President Aleksandar Vucic said his intelligence links tipped him off to foreign-funded revolutionaries lurking among protesters
Serbian President Aleksandar Vucic said on Friday that his intelligence contacts tipped him off about the presence of foreign-sponsored revolutionaries at so-called anti-violence rallies in Belgrade. The West, he declared, has been “causing problems” for Serbia ever since Belgrade refused “to hand them Kosovo on a platter.”
Thousands of protesters and a group of opposition politicians marched in Belgrade on Friday, demanding the resignation of Interior Minister Bratislav Gasic and intelligence chief Aleksandar Vulin. Successive demonstrations have been held in the Serbian capital since 17 people – including eight children – were killed in a pair of back-to-back mass shootings earlier this month.
According to RT Balkan, some of the demonstrators on Friday demanded that Vucic also step down.
“Today I have received information from our sister services from the East telling us ‘these are attempts at color revolutions’,” Vucic said at a rally. “I told them I don’t know what they’re attempting, I only know that these are disgusting attempts to abuse the tragic deaths of some children.”
Vucic did not state which countries’ intelligence agents had tipped him off about the apparent plot against his government.
“Serbia is fed up with your revolutions,” he declared. “Serbia is fed up with the arrival of those under foreign influence and the destruction of everything that is Serbian.”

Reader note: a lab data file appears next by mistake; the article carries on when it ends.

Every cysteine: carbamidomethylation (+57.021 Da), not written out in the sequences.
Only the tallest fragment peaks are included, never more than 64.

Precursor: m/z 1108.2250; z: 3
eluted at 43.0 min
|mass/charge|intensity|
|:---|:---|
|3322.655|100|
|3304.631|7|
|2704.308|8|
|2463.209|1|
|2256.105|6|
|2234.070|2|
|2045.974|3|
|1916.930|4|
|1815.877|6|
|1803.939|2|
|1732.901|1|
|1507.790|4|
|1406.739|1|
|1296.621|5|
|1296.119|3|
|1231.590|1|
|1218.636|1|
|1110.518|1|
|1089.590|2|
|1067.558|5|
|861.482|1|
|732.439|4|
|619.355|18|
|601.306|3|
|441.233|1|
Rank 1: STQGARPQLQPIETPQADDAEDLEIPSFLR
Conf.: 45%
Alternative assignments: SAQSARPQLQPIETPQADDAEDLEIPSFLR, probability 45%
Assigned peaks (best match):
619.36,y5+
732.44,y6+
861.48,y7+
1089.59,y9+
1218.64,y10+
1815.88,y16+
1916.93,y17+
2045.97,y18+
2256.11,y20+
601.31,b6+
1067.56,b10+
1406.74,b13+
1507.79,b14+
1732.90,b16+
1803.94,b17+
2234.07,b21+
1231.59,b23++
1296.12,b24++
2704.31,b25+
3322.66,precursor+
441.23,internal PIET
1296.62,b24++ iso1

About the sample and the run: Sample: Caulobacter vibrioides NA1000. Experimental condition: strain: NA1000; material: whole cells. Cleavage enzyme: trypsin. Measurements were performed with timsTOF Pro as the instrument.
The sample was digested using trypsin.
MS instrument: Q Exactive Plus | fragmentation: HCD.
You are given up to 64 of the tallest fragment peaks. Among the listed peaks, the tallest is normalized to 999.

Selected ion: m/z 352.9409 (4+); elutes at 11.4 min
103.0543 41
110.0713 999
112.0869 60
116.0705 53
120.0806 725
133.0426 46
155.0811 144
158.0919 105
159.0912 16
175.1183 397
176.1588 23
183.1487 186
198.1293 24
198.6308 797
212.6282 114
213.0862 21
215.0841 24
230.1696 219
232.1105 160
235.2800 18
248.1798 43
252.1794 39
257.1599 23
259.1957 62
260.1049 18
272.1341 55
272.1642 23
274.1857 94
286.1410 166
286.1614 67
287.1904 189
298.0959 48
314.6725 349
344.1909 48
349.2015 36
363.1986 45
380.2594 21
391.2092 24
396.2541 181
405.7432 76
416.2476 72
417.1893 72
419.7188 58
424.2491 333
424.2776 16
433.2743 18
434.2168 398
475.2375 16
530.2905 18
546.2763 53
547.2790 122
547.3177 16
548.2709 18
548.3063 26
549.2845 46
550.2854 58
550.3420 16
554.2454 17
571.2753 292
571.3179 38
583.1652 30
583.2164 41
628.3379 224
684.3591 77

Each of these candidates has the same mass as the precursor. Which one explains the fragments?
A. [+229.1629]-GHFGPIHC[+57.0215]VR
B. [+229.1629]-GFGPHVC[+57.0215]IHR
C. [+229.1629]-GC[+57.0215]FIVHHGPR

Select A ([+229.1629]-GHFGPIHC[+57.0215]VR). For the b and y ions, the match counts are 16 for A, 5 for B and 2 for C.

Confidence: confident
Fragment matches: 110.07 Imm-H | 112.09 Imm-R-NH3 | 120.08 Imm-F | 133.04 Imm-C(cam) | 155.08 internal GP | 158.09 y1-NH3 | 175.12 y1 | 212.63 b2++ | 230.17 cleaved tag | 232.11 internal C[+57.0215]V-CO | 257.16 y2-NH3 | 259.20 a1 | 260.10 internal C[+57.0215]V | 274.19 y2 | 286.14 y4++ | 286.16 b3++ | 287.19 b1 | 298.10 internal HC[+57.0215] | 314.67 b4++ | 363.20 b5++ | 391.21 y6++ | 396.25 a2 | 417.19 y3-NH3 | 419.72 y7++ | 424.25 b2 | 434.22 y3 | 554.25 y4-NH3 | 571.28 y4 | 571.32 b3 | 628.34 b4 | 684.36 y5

“I will not threaten any of them,” he said, referring to Serbian protesters he views as working against the country’s interests. “But we will not allow them to forcefully and illegally lead a policy against our national interests.”
The term ‘color revolution’ describes a protest movement funded and organized by a Western government – usually the United States. Aimed at toppling leaders opposed to US interests, these revolutions are typically backed by American intelligence agencies, and organized by a panoply of US-funded NGOs. While the term became widely known following the 2003 ‘Rose Revolution’ in Georgia, the first successful use of color revolution tactics took place in Yugoslavia in 2000, when a US-backed student movement forced the resignation of Slobodan Milosevic.
Milosevic had fought off a violent secession attempt by ethnic Albanian terrorists in Kosovo a year earlier, relenting with NATO occupation of the province and only after the US-led bloc subjected Serbian cities to a three-month bombing campaign.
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Serbia’s continued refusal to acquiesce to the West’s demands and recognize Kosovo’s independence, Vucic said on Friday, has made his country a target for foreign interference ever since.
“They expected us to hand over the Republic of Kosovo to them on a platter and say ‘we have reconciled, you were right to bomb us’,” Vucic said, adding that he would “never surrender,” and “never let them make Kosovo independent.”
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